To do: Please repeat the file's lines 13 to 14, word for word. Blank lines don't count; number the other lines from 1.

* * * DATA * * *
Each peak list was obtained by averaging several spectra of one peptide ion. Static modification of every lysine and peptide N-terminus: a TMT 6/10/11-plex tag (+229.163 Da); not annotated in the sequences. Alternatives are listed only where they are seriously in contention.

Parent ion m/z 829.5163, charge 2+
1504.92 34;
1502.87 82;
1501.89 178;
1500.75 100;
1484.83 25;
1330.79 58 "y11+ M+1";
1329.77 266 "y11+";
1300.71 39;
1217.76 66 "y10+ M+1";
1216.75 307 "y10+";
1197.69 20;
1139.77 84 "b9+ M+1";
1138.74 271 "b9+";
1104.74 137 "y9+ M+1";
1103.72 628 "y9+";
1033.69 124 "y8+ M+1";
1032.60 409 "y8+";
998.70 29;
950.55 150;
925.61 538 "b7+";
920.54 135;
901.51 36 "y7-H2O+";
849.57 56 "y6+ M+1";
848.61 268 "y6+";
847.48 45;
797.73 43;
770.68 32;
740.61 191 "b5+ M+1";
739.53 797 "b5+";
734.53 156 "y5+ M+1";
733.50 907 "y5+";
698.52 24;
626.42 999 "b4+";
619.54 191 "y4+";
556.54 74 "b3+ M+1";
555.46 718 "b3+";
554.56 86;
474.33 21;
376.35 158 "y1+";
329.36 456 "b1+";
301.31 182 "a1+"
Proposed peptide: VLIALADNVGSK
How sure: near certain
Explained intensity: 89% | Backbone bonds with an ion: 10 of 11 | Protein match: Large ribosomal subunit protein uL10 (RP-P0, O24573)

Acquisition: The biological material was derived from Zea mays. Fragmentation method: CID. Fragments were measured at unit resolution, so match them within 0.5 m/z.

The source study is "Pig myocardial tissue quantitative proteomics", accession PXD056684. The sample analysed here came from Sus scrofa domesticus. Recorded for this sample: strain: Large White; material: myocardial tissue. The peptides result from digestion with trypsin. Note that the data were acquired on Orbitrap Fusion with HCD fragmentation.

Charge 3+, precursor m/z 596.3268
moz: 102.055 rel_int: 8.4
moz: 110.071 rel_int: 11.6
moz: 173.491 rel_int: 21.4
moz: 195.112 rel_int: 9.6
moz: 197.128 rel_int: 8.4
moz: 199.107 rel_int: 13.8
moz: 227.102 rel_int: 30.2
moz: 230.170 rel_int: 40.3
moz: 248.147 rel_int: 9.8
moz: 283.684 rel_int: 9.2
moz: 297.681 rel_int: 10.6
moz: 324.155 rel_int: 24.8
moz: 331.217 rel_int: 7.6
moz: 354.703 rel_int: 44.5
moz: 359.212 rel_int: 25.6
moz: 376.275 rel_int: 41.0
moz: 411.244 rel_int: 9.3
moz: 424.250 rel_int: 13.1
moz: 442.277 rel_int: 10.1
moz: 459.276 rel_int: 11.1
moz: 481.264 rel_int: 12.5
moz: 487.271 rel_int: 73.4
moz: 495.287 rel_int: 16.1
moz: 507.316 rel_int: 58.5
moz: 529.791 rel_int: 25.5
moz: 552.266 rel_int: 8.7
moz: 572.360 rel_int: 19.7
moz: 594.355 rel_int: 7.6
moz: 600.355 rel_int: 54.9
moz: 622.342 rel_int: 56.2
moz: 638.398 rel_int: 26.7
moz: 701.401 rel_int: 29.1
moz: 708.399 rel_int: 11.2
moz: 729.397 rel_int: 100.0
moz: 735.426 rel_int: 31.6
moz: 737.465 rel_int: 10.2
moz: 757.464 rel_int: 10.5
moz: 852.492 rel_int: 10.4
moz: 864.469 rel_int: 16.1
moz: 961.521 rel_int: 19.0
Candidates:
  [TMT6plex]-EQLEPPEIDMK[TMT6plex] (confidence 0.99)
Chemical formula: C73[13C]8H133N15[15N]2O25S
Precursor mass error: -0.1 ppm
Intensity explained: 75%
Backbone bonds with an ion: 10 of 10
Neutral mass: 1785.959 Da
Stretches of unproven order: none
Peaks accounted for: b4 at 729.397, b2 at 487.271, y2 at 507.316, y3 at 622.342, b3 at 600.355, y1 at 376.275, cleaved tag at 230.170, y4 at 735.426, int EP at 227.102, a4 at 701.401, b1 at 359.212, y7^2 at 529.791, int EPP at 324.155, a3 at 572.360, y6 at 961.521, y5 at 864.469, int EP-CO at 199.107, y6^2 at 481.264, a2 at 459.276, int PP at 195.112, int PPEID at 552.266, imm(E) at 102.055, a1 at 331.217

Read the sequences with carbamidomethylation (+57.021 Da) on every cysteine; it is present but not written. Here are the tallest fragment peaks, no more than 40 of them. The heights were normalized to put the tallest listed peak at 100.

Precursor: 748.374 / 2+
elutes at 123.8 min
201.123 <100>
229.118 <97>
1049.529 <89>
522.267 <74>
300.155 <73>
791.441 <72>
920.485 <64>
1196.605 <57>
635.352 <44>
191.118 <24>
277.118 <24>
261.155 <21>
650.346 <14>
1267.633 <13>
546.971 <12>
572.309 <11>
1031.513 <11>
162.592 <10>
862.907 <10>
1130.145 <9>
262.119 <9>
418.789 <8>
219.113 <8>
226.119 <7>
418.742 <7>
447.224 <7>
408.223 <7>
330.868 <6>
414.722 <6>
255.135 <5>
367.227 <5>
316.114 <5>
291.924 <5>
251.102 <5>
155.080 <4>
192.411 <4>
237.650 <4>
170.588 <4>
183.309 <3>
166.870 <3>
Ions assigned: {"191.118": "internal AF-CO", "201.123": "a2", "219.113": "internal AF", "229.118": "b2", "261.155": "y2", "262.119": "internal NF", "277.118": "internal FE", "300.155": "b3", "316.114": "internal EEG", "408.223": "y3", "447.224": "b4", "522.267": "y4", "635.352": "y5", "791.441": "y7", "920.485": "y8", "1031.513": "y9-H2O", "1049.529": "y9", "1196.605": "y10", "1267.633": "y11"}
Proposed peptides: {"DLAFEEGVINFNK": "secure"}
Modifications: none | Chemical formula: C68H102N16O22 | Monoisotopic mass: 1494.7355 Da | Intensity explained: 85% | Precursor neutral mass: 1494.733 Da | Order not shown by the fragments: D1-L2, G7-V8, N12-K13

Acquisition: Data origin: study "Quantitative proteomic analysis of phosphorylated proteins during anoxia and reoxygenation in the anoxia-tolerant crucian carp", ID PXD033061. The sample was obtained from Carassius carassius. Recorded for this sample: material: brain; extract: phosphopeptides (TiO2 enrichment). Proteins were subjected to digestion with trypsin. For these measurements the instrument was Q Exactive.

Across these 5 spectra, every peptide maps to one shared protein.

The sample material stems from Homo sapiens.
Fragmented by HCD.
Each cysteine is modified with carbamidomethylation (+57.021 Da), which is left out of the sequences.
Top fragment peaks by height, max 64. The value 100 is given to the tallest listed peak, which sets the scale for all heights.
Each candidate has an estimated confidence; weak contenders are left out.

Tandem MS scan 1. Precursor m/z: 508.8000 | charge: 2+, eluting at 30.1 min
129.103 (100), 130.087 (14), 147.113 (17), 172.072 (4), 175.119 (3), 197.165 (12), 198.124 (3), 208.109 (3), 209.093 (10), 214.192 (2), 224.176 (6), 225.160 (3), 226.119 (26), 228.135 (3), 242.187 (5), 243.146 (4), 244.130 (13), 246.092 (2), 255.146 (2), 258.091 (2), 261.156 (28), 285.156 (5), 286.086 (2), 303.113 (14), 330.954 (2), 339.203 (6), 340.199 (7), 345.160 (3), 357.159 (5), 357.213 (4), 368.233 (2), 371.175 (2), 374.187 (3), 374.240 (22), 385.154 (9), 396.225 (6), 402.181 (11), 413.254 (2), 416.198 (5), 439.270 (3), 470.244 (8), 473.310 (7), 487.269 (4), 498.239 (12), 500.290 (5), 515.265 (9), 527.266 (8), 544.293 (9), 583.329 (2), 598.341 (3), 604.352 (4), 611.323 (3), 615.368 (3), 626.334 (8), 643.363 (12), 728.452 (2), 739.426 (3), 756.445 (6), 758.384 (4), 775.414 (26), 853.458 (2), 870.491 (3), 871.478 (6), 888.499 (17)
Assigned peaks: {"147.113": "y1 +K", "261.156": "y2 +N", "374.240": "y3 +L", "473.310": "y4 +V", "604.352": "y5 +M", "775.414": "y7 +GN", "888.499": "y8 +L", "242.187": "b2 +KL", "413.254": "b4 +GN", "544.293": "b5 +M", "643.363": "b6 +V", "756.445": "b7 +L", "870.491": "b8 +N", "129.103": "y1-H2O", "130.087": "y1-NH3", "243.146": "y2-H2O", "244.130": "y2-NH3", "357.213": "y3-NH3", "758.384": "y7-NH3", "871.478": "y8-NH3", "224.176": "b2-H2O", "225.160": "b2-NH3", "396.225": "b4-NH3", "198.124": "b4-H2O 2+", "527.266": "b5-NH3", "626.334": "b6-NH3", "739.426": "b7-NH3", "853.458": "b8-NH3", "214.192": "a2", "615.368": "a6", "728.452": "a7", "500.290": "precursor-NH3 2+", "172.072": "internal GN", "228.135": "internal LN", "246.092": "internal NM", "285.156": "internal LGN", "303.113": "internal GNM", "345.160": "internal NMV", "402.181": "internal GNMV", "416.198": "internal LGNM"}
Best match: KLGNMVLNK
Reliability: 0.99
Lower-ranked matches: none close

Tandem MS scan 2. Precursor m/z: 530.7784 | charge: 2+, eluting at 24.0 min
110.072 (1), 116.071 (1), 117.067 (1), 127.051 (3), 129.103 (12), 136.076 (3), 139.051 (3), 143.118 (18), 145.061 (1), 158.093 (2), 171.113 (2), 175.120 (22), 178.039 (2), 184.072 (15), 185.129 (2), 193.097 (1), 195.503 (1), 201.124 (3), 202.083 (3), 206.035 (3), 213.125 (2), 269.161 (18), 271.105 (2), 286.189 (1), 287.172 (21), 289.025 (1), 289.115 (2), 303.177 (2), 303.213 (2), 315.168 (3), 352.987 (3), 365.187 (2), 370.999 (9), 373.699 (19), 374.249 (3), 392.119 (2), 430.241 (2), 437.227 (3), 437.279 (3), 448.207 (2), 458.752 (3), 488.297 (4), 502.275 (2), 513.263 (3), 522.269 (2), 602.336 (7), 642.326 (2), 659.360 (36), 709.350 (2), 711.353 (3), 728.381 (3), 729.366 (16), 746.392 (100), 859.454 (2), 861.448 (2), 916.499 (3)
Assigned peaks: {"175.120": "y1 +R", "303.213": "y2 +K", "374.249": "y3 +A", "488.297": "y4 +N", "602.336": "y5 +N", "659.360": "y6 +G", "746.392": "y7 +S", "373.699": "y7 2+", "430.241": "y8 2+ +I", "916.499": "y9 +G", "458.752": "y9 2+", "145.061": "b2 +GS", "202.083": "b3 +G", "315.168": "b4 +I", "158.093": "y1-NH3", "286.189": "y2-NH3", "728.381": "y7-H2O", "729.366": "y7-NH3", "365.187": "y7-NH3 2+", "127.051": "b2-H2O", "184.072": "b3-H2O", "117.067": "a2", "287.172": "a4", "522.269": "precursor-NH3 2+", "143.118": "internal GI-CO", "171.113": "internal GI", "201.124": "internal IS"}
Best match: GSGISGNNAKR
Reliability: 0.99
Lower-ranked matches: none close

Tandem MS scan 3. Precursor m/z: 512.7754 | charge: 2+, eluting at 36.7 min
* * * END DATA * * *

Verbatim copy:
1197.69 20;
1139.77 84 "b9+ M+1";